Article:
How to pick the right media for your shows.

I’m on a media kick this week, with yesterday’s rant about disappointing email blast returns, and today’s with a simple trick on how to go about picking the right advertising media for your shows (and since things come in threes, you can bet there will be another media blog tomorrow – it’s like my own Media Miniseries!).

I was observing an ad meeting a few weeks ago for a show I’m doing some consulting on, and when discussing media choices for the on sale, one of the partners spoke up about his desire to have them take an ad in a certain publication.  He was pretty adamant about it, even though there wasn’t a lot of theatrical advertising in this mag, and it was also pretty expensive.  Honestly?  It wasn’t a bad idea . . . it was an interesting one, actually.  But upon a deep dive of the demos and the potential ROI on the big investment, it just didn’t make sense.

But the partner couldn’t understand that . . . because he read this publication every day.  And he swore it would work.

The Producers decided not to do it.

We all have our unique perspective but it’s essential as a Producer to remember that how we see the world is not necessarily how the audience sees the world.  The media you see, is not what your audience may see.

In other, slightly sassier terms, it’s not about you.  Producing is about your audience.

You shouldn’t put money in the media that you interact with.  You have to put money in the media that your audience interacts with.  How do you find that out?  Well, you ask ’em.  Do surveys.  Do online look-a-like advertising.  Do trackable tests and find out what works and more importantly, what doesn’t.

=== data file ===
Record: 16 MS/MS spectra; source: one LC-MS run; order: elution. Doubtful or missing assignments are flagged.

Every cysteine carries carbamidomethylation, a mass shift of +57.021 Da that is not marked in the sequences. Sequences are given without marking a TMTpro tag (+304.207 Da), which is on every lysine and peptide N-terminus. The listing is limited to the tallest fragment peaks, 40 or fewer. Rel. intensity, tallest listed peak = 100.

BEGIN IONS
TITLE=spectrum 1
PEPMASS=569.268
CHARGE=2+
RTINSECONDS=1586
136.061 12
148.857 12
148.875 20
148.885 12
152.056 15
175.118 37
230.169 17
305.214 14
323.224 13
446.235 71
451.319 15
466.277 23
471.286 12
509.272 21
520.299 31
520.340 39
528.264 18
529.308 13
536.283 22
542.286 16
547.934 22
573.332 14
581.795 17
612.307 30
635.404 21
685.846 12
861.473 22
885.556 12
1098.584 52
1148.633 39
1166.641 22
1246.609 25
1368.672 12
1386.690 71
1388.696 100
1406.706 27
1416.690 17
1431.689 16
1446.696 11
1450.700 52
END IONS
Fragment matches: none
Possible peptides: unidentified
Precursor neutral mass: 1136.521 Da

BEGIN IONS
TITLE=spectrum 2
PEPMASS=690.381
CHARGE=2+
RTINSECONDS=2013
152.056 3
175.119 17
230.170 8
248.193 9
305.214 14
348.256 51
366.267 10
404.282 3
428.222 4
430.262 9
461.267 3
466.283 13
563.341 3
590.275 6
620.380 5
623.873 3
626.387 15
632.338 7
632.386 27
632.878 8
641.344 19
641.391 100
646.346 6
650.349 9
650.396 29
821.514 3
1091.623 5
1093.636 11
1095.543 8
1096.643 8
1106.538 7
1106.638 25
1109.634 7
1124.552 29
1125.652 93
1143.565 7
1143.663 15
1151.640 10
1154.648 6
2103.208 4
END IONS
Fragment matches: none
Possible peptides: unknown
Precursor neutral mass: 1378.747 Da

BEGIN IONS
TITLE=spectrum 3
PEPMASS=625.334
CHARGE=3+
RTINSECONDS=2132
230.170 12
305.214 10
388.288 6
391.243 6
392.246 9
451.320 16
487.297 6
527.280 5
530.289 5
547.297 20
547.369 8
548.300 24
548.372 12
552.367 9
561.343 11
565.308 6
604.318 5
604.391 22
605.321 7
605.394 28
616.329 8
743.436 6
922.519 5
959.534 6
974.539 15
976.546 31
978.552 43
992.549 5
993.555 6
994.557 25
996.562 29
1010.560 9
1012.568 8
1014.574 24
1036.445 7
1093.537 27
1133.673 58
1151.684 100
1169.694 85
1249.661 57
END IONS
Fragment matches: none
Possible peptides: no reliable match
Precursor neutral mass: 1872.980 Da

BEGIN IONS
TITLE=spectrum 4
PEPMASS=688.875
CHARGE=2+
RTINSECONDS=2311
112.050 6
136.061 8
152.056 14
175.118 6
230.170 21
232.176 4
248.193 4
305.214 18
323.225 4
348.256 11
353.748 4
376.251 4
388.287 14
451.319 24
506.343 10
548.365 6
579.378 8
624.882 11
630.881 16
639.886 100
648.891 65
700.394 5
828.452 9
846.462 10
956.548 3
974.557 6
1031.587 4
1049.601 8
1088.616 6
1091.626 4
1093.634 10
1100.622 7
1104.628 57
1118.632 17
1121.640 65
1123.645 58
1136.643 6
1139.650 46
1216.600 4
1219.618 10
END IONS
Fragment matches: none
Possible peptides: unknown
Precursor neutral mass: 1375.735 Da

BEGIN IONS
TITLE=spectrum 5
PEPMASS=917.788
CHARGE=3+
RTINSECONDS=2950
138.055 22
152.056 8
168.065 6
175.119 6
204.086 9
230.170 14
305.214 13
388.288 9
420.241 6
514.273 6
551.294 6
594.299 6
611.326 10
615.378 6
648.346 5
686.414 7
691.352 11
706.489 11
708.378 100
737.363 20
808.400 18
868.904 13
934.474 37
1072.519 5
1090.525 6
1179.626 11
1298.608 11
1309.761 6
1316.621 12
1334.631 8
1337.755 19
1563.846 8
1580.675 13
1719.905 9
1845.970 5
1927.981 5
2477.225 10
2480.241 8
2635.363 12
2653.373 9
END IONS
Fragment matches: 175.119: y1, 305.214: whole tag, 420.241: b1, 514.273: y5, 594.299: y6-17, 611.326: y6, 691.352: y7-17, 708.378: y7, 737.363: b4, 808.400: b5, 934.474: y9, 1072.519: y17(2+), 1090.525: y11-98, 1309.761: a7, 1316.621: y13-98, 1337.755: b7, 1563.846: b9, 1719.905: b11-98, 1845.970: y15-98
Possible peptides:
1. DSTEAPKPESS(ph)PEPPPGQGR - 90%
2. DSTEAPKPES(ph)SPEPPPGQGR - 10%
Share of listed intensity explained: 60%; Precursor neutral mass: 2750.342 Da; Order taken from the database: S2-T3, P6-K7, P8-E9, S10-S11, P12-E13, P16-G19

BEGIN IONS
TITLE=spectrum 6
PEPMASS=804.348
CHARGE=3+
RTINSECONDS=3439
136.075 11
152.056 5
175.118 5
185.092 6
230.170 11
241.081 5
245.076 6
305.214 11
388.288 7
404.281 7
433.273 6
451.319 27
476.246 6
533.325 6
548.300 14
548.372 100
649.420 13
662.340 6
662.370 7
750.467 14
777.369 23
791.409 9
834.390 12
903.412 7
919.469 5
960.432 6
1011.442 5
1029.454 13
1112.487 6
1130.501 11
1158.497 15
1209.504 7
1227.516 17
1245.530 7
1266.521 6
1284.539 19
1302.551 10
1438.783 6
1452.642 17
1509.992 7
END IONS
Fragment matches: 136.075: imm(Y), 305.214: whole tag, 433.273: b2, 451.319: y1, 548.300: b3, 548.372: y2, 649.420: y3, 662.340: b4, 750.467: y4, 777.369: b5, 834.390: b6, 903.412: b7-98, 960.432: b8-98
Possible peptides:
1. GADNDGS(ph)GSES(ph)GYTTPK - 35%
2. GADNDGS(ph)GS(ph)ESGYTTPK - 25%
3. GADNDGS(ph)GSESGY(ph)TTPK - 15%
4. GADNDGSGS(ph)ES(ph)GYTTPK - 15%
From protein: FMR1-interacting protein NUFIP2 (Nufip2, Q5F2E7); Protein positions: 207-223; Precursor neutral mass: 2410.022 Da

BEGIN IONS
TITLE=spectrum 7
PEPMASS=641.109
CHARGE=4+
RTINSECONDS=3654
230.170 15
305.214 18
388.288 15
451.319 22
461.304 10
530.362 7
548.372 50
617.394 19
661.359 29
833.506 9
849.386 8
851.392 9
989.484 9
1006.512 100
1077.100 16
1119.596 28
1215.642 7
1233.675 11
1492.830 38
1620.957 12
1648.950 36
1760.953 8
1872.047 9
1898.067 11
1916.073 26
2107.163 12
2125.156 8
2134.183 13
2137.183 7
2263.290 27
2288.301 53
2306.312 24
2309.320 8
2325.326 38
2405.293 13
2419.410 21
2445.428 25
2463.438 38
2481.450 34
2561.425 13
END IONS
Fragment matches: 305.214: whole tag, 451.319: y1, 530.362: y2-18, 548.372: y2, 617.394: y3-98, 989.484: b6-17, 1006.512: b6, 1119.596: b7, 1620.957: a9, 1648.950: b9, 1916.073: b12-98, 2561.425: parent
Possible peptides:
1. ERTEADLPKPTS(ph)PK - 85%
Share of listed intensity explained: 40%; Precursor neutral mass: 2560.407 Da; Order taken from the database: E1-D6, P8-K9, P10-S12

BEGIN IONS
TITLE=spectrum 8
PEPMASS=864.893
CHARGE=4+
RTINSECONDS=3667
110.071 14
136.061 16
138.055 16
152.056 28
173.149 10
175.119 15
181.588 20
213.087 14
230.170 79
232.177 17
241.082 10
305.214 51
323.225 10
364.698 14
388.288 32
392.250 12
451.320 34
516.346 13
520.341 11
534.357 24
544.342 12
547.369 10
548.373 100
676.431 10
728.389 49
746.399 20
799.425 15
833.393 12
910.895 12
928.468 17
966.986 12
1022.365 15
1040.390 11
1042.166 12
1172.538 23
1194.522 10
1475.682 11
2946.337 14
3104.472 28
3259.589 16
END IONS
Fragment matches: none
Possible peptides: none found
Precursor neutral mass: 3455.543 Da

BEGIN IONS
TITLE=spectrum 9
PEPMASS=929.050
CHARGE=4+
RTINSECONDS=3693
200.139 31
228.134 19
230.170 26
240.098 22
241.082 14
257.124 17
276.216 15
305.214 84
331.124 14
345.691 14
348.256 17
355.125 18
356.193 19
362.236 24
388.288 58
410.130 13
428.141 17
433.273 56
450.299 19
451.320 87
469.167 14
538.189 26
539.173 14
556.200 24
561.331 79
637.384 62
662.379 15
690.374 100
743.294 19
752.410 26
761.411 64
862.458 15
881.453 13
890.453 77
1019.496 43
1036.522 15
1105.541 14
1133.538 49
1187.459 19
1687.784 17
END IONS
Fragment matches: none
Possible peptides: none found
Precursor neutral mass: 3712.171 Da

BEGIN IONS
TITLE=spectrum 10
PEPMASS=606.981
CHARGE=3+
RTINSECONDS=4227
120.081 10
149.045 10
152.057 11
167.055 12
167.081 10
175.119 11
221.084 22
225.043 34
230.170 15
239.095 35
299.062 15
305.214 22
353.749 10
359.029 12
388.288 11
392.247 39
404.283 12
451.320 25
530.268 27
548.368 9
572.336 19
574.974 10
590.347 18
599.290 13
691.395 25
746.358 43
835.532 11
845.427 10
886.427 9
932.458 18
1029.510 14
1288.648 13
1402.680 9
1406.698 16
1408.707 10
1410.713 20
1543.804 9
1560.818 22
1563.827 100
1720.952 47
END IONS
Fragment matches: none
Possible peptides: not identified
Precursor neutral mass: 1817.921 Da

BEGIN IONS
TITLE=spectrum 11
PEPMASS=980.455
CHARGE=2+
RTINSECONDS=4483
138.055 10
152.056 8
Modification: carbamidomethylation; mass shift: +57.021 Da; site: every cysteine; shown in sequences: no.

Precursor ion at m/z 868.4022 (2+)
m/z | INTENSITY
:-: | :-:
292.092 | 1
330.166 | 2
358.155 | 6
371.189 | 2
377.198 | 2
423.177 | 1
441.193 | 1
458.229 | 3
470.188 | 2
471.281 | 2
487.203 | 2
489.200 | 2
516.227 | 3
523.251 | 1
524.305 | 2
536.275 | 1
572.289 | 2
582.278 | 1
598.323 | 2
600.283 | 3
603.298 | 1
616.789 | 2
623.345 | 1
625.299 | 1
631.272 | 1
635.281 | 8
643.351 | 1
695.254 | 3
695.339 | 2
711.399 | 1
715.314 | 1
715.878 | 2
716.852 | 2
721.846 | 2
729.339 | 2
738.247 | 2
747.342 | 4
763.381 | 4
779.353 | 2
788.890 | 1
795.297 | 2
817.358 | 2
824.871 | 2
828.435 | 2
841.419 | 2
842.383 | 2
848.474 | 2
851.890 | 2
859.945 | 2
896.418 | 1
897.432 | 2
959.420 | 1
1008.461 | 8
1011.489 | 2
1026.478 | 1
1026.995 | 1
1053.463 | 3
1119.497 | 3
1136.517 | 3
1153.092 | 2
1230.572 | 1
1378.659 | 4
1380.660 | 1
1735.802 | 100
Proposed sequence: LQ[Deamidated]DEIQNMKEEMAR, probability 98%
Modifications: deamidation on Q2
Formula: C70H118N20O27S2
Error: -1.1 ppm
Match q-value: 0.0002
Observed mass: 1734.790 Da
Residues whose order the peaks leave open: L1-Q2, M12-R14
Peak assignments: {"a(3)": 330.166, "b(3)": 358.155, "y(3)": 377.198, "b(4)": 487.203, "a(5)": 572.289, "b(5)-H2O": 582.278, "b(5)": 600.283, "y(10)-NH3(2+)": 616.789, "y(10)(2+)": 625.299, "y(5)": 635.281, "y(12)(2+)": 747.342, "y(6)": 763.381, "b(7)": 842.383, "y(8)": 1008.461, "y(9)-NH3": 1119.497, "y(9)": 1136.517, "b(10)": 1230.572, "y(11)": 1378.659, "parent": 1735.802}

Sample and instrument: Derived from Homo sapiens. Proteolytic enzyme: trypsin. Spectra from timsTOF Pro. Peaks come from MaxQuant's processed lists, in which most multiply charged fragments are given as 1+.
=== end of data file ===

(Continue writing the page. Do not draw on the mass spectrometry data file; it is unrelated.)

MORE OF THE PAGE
But don’t just make choices based on your preferences.  See, there is no I in producing.

Wait, there is an I.  Crap.  You know what I mean.

(Stay tuned for Part III of the Media Miniseries tomorrow!)

 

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Comments
  • Spot on. There are also producers addicted to what I can vanity advertising. Perhaps insisting that they are advertising in the Playbill to every Broadway show (instead of just the ones that fit their market), or that they MUST have a Times Square billboard, even if it’s 2/3 of their marketing budget. Often that money is better spent on things that aren’t as sexy, but return better.

  • Bobbi Smith says:

    Just curious, will you be having anything to do with “Robber Bridegroom”? I’m just asking.

  • Tom Hartman says:

    This reminded me of the old saying that a mention in the “Lifestyles” section of the paper is worth two mentions in the “Arts” section.

    So, what did you learn on your learning trip to Chicago. A conflict came up and I couldn’t attend. Next year, though….Israel…or Moscow

  • Quick fix: There is no “i” in producer. But I have a feeling you figured that fix out, and liked what you said better, lol. Sometimes getting caught being wrong has more charm. But you clearly know that.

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